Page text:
We’re soliciting feedback from JGI primary and data users on JGI Data Release and Utilization policies. Fill out our Request for Information by April 21.
Home • Suillus clintonianus FC179 v1.0
Suillus clintonianus
Suillus clintonianus photographed by Nhu Nguyen, September 29, 2013. Cedar Creek Ecosystem Science Reserve, Minnesota.

Suillus clintonianus

Suillus clintonianus (Peck) Kuntze is an ectomycorrhizal mushroom-forming fungus. The species associates with Larix (larches) where it exchanges mineral nutrients for photosynthates from its host. The species is perhaps the most abundant of all the Larix-associated Suillus, often fruiting in abundance from mature forests, but especially along road-side plantings. It was previously known as S. grevillei but Internal Transcribed Spacer (ITS) marker gene phylogeny suggests that S. grevillei is native to Europe and S. clintonianus is native to North America and eastern Asia (Nguyen et al. 2016). It is very similar in morphology to S. grevillei, so knowing locality of occurrence is very important to determining its identity. A rare gasteroid form called Gastrosuillus laricinus was also determined to be this species (Kretzer and Bruns 2007, Nguyen et al. 2016). In contrast to its widespread distribution, individual genets appears to be rather small < 50 cm (Zhou et al. 2000). Suillus clintonianus appears to be an early colonizer of both young forests and seedlings in various studies (Margit et al. 2010, Leski and Rudawska 2012, Kennedy et al. 2018). The fungus itself not only better colonizes Larix hosts vs. pines, but P transfer to compatible hosts was significantly stronger than to incompatible hosts (Finlay 1989).

Suillus as a genus is one of the most common ectomycorrhizal symbionts of the pine family (Pinaceae) in the northern hemisphere. Commonly known as ‘Slippery Jacks’, the mushrooms of this genus provide food for both wildlife and humans. Suillus species have been used in forest restoration following natural and human-made disturbances, have potential for bioremediation (mycoremediation), and likely play an important role in facilitating soil carbon sequestration in mycorrhizal forests.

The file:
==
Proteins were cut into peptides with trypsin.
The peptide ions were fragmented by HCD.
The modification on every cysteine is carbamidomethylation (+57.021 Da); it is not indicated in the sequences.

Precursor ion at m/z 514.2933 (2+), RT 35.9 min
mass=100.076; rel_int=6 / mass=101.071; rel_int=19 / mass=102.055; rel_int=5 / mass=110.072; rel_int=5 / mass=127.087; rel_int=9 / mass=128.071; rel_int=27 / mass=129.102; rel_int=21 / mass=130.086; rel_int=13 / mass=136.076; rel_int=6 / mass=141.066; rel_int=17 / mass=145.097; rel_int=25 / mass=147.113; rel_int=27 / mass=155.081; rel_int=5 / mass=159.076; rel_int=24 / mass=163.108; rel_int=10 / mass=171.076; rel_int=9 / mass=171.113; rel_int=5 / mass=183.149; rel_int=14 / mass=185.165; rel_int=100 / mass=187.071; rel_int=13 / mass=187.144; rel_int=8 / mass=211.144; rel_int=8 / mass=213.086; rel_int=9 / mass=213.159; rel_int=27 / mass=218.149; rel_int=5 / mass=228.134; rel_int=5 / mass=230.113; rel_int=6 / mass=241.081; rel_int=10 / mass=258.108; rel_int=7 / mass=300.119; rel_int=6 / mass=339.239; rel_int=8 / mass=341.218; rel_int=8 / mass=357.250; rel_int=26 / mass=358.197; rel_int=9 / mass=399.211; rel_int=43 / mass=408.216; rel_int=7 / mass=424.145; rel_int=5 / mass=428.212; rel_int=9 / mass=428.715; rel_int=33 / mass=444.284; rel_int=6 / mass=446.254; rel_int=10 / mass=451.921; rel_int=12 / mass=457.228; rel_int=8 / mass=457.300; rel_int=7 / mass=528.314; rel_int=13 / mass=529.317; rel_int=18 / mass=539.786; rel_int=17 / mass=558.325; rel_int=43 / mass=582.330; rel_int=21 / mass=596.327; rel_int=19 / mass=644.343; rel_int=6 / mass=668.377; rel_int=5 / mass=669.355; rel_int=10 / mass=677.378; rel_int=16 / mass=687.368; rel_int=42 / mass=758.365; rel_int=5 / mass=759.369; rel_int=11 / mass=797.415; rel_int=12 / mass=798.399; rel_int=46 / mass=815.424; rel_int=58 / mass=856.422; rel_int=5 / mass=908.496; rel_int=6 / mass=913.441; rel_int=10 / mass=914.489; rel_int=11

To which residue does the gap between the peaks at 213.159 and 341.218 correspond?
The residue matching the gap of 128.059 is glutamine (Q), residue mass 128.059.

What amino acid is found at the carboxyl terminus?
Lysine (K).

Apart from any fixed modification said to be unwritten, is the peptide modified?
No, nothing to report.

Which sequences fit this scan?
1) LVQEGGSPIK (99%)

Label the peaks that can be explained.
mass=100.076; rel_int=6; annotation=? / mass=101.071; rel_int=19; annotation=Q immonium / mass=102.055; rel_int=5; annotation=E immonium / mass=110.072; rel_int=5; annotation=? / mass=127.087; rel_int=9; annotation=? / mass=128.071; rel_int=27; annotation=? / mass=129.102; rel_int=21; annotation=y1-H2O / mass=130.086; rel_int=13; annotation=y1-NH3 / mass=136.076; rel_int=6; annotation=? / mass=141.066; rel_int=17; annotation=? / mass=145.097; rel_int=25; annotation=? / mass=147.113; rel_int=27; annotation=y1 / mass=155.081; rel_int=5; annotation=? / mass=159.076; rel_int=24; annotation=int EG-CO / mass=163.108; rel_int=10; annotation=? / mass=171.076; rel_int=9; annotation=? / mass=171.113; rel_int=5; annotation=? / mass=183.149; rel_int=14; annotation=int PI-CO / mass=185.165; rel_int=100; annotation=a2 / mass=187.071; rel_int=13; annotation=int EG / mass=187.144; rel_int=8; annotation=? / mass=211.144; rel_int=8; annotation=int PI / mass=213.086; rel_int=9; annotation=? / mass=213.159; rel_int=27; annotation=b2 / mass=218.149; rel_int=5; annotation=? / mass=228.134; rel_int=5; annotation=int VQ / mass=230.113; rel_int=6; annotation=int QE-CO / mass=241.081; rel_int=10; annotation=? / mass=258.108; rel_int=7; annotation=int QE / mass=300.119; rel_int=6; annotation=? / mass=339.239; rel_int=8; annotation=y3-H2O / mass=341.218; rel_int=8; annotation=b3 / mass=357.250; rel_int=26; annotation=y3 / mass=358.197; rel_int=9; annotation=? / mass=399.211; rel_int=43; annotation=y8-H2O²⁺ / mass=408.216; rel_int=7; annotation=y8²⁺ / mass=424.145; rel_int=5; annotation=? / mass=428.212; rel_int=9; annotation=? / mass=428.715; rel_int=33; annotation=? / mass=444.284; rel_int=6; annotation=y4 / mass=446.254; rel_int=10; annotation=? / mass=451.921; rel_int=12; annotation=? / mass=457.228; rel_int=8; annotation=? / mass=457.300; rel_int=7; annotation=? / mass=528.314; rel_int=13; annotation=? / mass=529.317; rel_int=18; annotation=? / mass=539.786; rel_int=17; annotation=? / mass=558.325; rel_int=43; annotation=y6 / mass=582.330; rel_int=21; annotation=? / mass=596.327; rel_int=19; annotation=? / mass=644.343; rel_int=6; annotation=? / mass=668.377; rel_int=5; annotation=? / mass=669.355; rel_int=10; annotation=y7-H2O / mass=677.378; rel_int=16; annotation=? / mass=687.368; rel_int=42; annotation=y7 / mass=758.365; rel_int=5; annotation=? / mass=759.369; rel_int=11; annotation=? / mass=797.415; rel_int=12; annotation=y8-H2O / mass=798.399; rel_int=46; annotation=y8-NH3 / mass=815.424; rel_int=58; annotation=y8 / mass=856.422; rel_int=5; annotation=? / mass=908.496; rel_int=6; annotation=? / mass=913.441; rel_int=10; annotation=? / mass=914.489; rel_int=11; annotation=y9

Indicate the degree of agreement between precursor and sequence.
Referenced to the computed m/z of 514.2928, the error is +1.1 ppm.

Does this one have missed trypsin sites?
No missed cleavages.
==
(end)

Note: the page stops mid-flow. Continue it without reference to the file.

This genome is part of the Community Science Program (Proposal 502931) “A genome atlas of the ectomycorrhizal genus Suillus: Phylogenetic diversity and population genomics of a keystone guild of symbiotic forest fungi”, a collaborative effort aimed at using genomics data to understand and connect the evolutionary history, ecology, and genomic mechanisms of mutualistic ectomycorrhizal symbionts and their Pinaceae hosts. Please contact the PI for permission prior to the use of any data in publications.


Finlay RD. 1989. Functional aspects of phosphorus uptake and carbon translocation in incompatible ectomycorrhizal associations between Pinus sylvestris and Suillus grevillei and Boletinus cavipes. New Phytolotolgist 112:185–192, doi:10.1111/j.1469-8137.1989.tb02373.x.

Kennedy PG, Mielke LA, Nguyen NH. 2018. Ecological responses to forest age, habitat, and host vary by mycorrhizal type in boreal peatlands. Mycorrhiza 28:315–328, doi:10.1007/s00572-018-0821-4.

Kretzer A, Bruns TD. 2007. Molecular revisitation of the genus Gastrosuillus. Mycologia 89:586–589.

Leski T, Rudawska M. 2012. Ectomycorrhizal fungal community of naturally regenerated European larch (Larix decidua) seedlings. Symbiosis 56:45–53, doi:10.1007/s13199-012-0164-4.

Margit B, Margit Z, Ursula P. 2010. Ectomycorrhizal status of Larix decidua, Picea abies and Pinus cembra nursery plants in South Tyrol. Forest Observer 5:3–30, doi:doi:10.1111/j.1462-2920.2006.01208.x.

Nguyen NH, Vellinga EC, Bruns TD, Kennedy PG. 2016. Phylogenetic assessment of global Suillus ITS sequences supports morphologically defined species and reveals synonymous and undescribed taxa. Mycologia. 108:1216–1228, doi:10.3852/16-106.

Genome Reference(s)